Rep. Bryan Steil: House Democrats are trying to overturn Iowa congressional election
Despite Iowa certifying its election with a six-vote margin, congressional Democrats consider overturning its results by six votes.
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Democrats on the Committee on House Administration are attempting to overturn an Iowa congressional election that Republican Rep. Mariannette Miller-Meeks won by six votes, Rep. Bryan Steil (R-Wis.) says.
Steil told the John Solomon Reports podcast that the Democrats should have dismissed the case brought by the Democratic candidate who lost the election, Rita Hart, since she did not use all of the processes in Iowa that were at her disposal.
"So this is another major challenge coming through the Committee on House Administration. Again, three Republicans, six Democrats. And Rita Hart, the Democrat, filed a challenge against Congresswoman Miller-Meeks who won Iowa's second congressional district. And what the Committee on House Administration should do is just dismiss this case," Steil said.
"Rita Hart made a decision not to utilize all of the processes that she could have used in the state of Iowa – the board in Iowa, it's a bipartisan canvassing board, it includes, you know, the governor, secretary of state, treasurer – they certified Congresswoman Miller-Meeks, the Republican in Iowa's second congressional district. That's what we should be using here in the House of Representatives."
Steil continued, "But instead, the Democrats on the committee refused to dismiss the case, they continue to hold it over the head of Congresswoman Miller-Meeks. And the concern is that they're going to become more aggressive and ultimately try to kick her out of the House if their vote margin becomes narrow."
The Democrats argue that the margin is close enough that the challenge by Hart is warranted. Rep. Zoe Lofgren, D-Calif., is chair of the committee, and says that the argument that Hart didn't exhaust all of her options in the Iowa courts wasn't applicable in this case. The law that governs contested elections is the Federal Contested Elections Act (FCEA).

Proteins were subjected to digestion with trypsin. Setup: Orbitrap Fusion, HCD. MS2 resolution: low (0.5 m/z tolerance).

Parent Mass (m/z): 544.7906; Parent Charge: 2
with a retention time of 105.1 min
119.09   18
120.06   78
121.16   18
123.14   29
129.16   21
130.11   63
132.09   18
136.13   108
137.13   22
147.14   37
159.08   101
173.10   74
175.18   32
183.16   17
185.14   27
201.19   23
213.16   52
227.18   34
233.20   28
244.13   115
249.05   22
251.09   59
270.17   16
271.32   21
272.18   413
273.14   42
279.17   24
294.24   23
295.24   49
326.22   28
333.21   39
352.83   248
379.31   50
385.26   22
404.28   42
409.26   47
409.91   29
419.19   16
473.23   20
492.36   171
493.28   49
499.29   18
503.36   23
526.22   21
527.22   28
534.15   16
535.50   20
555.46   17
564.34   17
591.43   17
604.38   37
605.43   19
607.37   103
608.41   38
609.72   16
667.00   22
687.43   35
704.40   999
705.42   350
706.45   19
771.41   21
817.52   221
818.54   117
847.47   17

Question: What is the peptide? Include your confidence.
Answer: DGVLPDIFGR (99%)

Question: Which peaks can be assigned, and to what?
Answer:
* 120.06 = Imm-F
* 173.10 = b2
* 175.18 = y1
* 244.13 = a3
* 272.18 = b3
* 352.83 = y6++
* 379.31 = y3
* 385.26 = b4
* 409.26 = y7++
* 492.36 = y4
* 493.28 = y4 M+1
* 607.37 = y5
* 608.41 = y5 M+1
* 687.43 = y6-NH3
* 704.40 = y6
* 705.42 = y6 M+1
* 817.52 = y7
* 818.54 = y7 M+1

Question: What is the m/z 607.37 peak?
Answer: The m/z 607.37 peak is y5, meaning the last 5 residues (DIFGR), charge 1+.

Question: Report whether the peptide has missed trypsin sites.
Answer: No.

"The House has never dismissed an FCEA contest solely because the contestant declined to file a state court case contesting the canvassing board's final determination," said Lofgren during a meeting of the committee on Wednesday.
Steil detailed the reason why the Democrats are trying to flip the House seat through Congress.
"And the Democratic leadership, what their concern is, is their margin here in the House. I mean, we're talking five, six seats, depending on exactly how some of these special elections get filled – it's so narrow, that every vote matters to them. They can't lose any votes," Steil said.
"And so if they can take one out on a process argument, that gives them a little bit more wiggle room, and we're fighting tooth and nail to protect Congresswoman Miller-Meeks because she is the rightly elected member from Iowa's second congressional district."
Steil also discussed H.R. 1 For the People Act of 2021, which federalizes the presidential election, noting a specific provision in the bill that he said has largely been ignored.
"A provision that I don't think has gotten enough attention, but might be one of the worst provisions in the whole bill, is that it allows politicians to use federal money, government money for their reelection campaigns on a six-to-one match."
"And so," Steil explained, "if you said, somebody wants to donate $200 to a congresswoman from New York City, that congresswoman in New York City can turn to the federal government and say, 'You owe me six-to-one match, $1,200,' means they got a total of $1,400 that they can use for their reelection campaign to run negative ads on TV, negative mailers, paid for political consultants."
He added that there is not a need for more money to be in the election system, and Republicans are working on keeping the bill from passing the Senate.
"And I can tell you, of all the complaints that I have heard about elections in my short stint here in Congress, I have not had one person come and tell me that the problem with our election system is there's not enough money already in the system," Steil said.
"It is just a terrible bill. We're working to highlight how bad it is. We lost. We lost in the House, it passed the House, we're still working to highlight how bad it is because we got to make sure that the Senate doesn't let this bill go through."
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